"It's very real and it happens to the best students and the best people."
The latest episode of Health Matters with Doylestown Health addresses what Pennsylvania Governor Tom Wolf recently declared a statewide disaster emergency – heroin and opioid abuse. It is an epidemic that claims lives every day around the country and close to home.
In this episode in the fourth season of Health Matters, three experts discuss how opioids work and why people become addicted to them.
Guests include: Lindsay Gladysz, PharmD, BCPS, an ambulatory care clinical pharmacist for Doylestown Health; Robert Linkenheimer, DO, Medical Director of the Doylestown Hospital Emergency Department, and Michele McGroggan, a Central Bucks school counselor with more than 20 years experience who is also CB South's building coordinator of the Student Assistance Program that identifies At-Risk Students.
What is an opioid?
The episode begins with a look at how opioids work in the body, specifically the brain and spinal cord, to manage pain. Higher doses of opioids trigger dopamine in the brain that causes a feeling of euphoria. That's the "high" that drug users seek.
"The problem is, you require higher and higher dosages to get that same effect of that euphoria," notes Dr. Linkenheimer. "It's not unusual to see people have to keep increasing and increasing to get the same effect."
In the U.S., one-quarter of all patients on long-term pain medications have issues with addiction, Lindsay notes. Patients who can't get a hold of opioid pain medications (prescriptions) may turn to heroin. About 80% of people addicted to heroin started with prescription opiates, according to Dr. Linkenheimer.
Drug dealers often mix other substances with heroin, a major cause of overdose deaths. Fentanyl is a cheap synthetic drug mixed with heroin that is 1,000 times more potent than morphine. These drugs affect the brain its breathing center, causing an overdose death when the body stops breathing.
Treatment and recovery
The panel discusses Naloxone, or Narcan, which reverses the effect of an opiate. In the Emergency Department, Dr. Linkenheimer has seen Narcan bring people back to life following an overdose.
There are also medications used to help addicts with cravings and withdrawal symptoms, including methadone and buprenorphine.
Michele talks about the social and emotional aspects of treatment. Students and faculty at Central Bucks Schools are educated about drug abuse and addiction, says Michele, who elaborates on the ongoing education and conversation.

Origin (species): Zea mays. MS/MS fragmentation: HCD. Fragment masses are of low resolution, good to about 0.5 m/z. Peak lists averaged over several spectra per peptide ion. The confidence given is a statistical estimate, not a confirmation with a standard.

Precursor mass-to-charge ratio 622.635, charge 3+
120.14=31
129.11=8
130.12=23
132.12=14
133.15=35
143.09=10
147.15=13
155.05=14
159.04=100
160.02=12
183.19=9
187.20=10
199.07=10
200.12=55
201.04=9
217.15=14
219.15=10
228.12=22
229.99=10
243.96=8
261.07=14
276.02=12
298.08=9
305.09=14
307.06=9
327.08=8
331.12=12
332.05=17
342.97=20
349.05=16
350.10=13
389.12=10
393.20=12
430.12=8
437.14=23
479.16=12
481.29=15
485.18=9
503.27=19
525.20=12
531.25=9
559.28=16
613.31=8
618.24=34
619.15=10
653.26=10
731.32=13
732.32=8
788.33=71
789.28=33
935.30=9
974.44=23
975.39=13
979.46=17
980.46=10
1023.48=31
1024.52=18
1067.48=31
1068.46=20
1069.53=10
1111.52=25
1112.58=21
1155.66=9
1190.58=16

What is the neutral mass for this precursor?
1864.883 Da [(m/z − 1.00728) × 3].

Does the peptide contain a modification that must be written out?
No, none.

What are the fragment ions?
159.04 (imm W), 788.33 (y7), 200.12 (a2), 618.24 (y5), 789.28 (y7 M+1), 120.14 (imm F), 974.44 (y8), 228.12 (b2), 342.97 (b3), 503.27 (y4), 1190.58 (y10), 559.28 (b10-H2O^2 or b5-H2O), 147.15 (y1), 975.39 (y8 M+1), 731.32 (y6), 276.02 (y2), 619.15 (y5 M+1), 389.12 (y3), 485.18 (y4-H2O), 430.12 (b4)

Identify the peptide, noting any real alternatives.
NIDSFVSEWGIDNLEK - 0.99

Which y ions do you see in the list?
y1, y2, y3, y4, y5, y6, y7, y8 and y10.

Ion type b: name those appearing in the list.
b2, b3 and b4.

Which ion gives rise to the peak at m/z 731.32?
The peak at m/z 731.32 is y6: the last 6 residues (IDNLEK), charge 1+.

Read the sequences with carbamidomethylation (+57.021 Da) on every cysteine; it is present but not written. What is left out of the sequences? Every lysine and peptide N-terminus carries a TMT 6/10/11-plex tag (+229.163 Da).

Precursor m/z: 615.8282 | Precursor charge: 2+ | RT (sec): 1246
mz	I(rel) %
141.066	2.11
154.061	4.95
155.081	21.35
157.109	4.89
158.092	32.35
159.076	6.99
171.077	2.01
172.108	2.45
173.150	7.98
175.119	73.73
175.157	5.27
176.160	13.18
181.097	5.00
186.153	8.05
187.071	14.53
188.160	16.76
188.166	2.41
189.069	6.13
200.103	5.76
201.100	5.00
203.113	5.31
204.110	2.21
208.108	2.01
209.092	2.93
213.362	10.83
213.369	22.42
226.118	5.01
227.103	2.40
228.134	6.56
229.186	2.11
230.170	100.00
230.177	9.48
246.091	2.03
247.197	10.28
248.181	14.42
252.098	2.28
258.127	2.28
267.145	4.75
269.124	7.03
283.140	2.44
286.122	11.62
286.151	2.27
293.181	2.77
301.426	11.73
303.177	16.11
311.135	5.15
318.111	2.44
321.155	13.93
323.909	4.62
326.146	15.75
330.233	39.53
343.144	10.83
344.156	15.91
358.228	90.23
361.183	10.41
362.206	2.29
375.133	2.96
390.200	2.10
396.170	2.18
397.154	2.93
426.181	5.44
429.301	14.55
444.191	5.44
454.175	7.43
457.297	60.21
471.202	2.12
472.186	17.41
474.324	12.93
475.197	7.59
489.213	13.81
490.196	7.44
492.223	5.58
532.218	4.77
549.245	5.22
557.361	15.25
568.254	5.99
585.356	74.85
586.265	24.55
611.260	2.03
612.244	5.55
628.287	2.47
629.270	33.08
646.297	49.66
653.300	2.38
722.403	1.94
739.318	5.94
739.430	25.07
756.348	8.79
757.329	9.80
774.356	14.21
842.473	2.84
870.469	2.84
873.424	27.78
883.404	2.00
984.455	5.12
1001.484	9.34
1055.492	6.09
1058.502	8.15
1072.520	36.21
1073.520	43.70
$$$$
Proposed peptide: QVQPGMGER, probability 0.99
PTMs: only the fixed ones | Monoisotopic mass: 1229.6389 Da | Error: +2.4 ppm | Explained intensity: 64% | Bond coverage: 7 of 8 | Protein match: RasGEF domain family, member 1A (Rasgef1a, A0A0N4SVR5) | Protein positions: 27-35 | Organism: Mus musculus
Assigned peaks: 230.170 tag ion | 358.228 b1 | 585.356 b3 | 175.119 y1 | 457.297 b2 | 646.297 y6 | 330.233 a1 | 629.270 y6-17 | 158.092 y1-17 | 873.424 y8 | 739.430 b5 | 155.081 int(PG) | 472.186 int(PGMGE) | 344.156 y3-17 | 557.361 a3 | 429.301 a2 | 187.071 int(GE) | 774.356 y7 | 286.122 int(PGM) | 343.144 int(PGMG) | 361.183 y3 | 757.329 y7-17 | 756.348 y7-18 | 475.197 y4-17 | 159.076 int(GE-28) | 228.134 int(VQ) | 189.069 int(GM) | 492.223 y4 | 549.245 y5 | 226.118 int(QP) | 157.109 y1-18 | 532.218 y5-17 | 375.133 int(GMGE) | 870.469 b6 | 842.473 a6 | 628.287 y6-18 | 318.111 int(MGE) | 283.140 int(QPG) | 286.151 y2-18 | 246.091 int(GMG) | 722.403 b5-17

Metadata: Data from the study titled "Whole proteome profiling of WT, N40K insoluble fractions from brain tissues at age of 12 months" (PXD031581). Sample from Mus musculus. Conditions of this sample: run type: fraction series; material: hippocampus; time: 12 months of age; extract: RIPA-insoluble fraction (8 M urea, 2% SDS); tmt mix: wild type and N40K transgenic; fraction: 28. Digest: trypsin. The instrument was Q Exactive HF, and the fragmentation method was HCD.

"It's very real and it happens to the best students and the best people," she adds.
In response to the epidemic
Dr. Linkenheimer discusses Doylestown Hospital's commitment to being a narcotic-responsible hospital, noting that ER physicians have decreased dramatically the amount of narcotics they prescribe, while still properly addressing a patient's pain.
Michele also talks about the Student Assistance Program and the district's partnership with the Council of Southeastern Pennsylvania. The Council works with the district to do assessments, offer help, and serve as a confidential resource for students and families.
The episode concludes by listing several resources, including a phone number to call about properly disposing unused medications: Bucks County Medication Disposal Program (215-444-2740). Also find more information on their website from the Pennsylvania Department of Drug and Alcohol Programs, including a search for drug take-back locations.
About Emergency Services
When medical emergencies arise, patients of all ages can count on the skilled physicians and specialized nurses of Doylestown Health Emergency Services. Fully equipped with private treatment areas, critical care suites and a designated pediatric/minor acute area, the Emergency department can handle any emergency while offering patients confidentiality and comfort. Dedicated resources for specialized care include the Woodall Chest Pain Center and a certified Stroke Resource Center, as well as affiliations with Jefferson Expert Teleconsulting and Temple MedFlight.
By posting on the Dialogue Online blog, I understand and agree that my comments will be reviewed and may be removed if they are libelous or otherwise illegal, or contain abusive, obscene, or otherwise inappropriate material. Please do not share personal health or financial information on the blog. I also understand that my comments will be available for view by the public and may be copied, stored, reproduced or disclosed by a third party for any use. For more information, please review the Doylestown Hospital's commenting guidelines.